Behind The Screens: When Big Isn't Big Enough

The huge video screens at sporting venues, where slow-mo replays and video ref decisions are shown, are a big part of the spectator experience — and it's about to get even bigger.

Mitsubishi Electric built the world's largest 1080p HDTV screen this year for the Cowboys Stadium in Texas. It's got 10.5 million LEDs, weighs over 600 tons, measures 55m wide by 22m tall and takes up over 2300sqm. Price: $US40 million. Not bad for a state-of-the-art screen that's taller than a seven-storey building.

But size is not what makes this display so desirable for sporting venues. Slow-motion replays are done automagically, thanks to a fully integrated scoring, content management and playback system. Mitsubishi Electric's exclusive pixel-pitch technology provides a 170-degree viewing angle, and its "Dynamic Pixel" system enhances its 2176x4864 resolution 1.5 times by overlapping adjacent pixels. A non-interlace scanning method, known as Extended Definition Television (EDTV) eliminates flickering or blurring, and its unique contrast filters and shaders prevent images from washing out in sunlight — an important consideration for outdoor stadiums like the MCG.

It was a no-brainer for the owner and general manager of the Dallas Cowboys Football Club, Jerry Jones. "When we were making the decision on whom to entrust with the responsibility of making our vision a reality, the quality and clarity in the Mitsubishi Electric Diamond Vision boards was unmatched," he said.

The MCG's two main video screens were also built by Mitsubishi Electric, although comparatively modest at just 108sqm.

Mark Foster, GM of Mitsubishi Electric Diamond Vision Systems, says building and installing one of these screens is a five-step process that can take up to eight months. Designing the structure that holds the screen comes first. New stadiums factor this into the design, but for stadiums like the MCG which was built in 1853, starting from scratch is necessary. After ensuring there are sufficient facilities to power the millions of LEDS, the screen itself is designed and made to order. Foster says the most time consuming part is the installation — the screens have thousands of parts which need to aligned with extreme precision. "The last piece of the puzzle is integrating it into the video system," says Foster. This involves making sure the display has all its connections so that "in-game scoring and timing, advertising content, replays and fan entertainment" can be viewed.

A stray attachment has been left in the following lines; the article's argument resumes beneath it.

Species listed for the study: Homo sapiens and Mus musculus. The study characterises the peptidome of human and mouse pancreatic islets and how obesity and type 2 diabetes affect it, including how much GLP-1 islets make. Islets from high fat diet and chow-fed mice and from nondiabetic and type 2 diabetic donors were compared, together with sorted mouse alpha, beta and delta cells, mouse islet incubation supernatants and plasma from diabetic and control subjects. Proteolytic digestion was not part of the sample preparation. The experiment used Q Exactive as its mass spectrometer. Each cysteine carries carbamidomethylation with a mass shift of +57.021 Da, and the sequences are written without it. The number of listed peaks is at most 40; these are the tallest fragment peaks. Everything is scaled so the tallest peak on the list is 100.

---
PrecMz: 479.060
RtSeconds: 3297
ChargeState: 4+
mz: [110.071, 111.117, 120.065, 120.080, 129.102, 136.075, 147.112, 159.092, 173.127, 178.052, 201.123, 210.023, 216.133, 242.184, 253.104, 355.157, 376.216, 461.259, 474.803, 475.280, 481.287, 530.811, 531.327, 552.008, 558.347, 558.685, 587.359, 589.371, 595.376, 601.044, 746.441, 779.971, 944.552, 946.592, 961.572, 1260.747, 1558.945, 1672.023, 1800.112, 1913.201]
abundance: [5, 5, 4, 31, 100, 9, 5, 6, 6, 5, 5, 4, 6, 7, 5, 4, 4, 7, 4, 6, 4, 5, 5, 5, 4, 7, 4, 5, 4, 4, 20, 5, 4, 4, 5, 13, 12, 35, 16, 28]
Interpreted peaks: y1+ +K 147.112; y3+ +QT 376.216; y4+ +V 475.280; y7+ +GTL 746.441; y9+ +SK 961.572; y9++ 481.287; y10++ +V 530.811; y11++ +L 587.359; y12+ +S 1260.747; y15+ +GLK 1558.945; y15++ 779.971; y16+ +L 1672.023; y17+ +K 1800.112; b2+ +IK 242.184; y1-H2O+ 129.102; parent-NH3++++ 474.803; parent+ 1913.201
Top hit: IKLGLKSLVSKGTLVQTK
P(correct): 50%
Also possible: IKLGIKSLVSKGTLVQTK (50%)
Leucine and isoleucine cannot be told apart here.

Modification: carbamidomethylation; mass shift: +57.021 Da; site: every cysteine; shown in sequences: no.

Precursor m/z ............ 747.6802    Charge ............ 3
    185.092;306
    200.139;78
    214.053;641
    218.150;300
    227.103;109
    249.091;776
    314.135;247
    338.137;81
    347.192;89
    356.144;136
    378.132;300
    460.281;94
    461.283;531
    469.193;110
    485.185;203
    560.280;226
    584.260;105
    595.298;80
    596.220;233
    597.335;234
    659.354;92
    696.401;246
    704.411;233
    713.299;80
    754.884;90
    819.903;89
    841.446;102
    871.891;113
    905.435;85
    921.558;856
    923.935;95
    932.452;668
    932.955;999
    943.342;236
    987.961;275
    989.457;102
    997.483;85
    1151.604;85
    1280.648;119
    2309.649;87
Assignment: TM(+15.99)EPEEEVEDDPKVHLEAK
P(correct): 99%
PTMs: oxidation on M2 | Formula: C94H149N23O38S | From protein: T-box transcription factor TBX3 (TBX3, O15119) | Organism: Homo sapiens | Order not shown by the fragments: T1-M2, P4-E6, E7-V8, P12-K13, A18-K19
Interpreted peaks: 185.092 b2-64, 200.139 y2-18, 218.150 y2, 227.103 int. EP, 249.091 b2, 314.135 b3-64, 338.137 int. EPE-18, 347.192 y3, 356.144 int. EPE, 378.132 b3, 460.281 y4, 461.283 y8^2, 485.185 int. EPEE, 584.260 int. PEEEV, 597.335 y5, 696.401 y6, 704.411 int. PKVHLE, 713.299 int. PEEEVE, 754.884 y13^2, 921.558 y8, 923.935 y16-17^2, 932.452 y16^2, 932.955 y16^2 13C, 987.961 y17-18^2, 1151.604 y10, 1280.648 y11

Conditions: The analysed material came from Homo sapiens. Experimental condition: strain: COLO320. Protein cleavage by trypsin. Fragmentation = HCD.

Foster says the only limitations when it comes to size are physical ones and "we have not come close to those limitations yet". So it's only a matter of time before someone builds a screen that makes the one in Dallas look like small fry.

If you're heading to Stadium Australia for the NRL Grand Final on Sunday, enjoy the view!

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Playing With Balls is Gizmodo AU’s week-long look at the technology behind the sports we love, from the jerseys to the balls and everything in between. Go the Eels!